The CARES Act remains unclear as to how exactly the $400 million allocated will be divided amongst the states. It is possible, and perhaps even likely, however, that any grant amount will be based on the population of each state. Additional guidance will likely follow soon.

Education Grants

The CARES Act further appropriates nearly $31 billion to an Education Stabilization Fund, which includes approximately $13.5 billion earmarked for elementary and secondary education,[18] and approximately $14.25 billion for higher education institutions.[19]

Money for elementary and secondary education will be disbursed by the Secretary of Education (following a proper application by a state) in the form of emergency relief grants to a state’s educational agency.[20] Importantly, the Act mandates that each state shall allocate at least 90% of the money in the form of a subgrant directly to local educational agencies, which includes charter schools.[21] From there, local education agencies can use the funds in a variety of ways related to the coronavirus crisis, including to provide necessary resources, sanitize schools, provide mental health services, purchase educational technology, and for other activities that are necessary to maintain the operation and continuity of services in local educational agencies.[22] Note that after receiving such funds, a state has one year to use them, otherwise unused funds must be returned.[23]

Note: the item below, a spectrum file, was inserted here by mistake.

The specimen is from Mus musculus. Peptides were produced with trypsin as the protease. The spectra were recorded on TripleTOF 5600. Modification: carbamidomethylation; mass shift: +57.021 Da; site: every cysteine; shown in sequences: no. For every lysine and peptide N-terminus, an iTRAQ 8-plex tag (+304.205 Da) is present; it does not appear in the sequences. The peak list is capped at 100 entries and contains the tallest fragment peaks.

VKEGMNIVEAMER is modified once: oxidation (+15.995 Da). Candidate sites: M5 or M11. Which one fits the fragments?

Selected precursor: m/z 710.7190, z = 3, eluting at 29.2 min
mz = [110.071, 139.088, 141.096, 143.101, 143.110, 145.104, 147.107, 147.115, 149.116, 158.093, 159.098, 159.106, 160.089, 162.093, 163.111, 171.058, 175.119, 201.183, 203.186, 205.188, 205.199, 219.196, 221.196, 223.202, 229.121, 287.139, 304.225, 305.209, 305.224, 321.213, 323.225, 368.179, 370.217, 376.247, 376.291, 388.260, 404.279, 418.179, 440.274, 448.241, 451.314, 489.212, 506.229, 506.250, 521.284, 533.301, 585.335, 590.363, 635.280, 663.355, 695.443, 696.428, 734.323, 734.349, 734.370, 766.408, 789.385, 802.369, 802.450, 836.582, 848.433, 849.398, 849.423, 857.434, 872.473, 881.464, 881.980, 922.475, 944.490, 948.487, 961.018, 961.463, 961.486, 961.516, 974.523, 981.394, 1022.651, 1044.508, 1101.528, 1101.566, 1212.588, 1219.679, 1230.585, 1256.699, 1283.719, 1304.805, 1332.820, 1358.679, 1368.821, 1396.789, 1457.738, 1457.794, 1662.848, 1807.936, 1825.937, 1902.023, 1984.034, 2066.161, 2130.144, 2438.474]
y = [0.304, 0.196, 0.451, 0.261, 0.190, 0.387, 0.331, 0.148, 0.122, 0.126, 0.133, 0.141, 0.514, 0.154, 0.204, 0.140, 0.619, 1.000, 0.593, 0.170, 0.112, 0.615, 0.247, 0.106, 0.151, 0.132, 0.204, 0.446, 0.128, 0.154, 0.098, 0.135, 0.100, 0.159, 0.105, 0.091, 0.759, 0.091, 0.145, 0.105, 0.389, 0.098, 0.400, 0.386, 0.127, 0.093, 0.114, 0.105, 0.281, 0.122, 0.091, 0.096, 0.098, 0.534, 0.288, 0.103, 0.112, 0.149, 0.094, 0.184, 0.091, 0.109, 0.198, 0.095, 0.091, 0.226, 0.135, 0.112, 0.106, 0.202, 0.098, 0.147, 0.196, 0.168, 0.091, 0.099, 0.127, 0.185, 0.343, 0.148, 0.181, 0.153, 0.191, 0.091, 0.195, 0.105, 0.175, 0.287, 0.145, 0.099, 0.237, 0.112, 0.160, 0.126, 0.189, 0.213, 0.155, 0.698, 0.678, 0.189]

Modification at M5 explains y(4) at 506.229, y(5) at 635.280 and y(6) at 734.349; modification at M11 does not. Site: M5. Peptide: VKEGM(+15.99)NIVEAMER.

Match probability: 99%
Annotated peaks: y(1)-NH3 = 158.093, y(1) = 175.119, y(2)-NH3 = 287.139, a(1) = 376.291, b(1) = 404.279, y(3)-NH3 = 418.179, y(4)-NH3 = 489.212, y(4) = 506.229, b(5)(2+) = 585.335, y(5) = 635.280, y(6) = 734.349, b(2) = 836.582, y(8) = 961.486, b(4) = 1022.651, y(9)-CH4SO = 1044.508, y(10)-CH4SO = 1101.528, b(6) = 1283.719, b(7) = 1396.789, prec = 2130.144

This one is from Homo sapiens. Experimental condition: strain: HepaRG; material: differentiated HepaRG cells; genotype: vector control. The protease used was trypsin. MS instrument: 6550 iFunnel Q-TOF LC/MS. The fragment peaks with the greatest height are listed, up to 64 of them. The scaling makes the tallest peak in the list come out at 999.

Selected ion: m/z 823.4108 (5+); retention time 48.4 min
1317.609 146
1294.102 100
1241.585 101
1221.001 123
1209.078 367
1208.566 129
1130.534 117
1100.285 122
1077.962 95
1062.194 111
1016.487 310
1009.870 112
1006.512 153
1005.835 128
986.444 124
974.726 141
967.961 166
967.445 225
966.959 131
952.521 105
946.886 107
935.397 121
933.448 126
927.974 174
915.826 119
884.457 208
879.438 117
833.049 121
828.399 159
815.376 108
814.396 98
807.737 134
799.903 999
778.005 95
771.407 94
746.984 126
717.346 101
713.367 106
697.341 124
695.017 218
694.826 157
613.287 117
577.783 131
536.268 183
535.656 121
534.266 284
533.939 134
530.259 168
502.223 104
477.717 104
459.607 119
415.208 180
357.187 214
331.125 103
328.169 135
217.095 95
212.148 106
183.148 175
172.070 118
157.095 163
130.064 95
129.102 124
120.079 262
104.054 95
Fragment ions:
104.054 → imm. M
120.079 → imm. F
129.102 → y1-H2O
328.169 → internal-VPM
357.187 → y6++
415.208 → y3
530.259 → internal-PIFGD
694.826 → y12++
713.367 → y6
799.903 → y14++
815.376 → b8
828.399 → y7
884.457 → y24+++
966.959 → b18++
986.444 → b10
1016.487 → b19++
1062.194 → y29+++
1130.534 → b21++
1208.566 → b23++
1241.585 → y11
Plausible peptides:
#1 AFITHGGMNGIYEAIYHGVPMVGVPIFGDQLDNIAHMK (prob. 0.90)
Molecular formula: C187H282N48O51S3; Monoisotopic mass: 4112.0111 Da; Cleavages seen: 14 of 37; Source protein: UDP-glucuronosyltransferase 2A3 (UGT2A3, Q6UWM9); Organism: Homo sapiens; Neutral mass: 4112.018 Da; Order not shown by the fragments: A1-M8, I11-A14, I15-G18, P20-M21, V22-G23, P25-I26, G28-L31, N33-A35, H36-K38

With respect to the $14.25 billion available to higher education institutions, those institutions can use these funds to cover various costs associated with the significant changes to delivery of instruction during these times, including costs related to remote learning, as well as to provide emergency financial aid to students for expenses related to the disruption of campus operations.[24] The funds cannot be used, however, to cover costs pertaining to contractors for the provision of pre-enrollment recruitment activities, endowments, or capital outlays associated with facilities related to athletics, sectarian instruction, or religious worship.[25] Additionally, some funds are allocated to specific institutions, such as to Howard University.[26]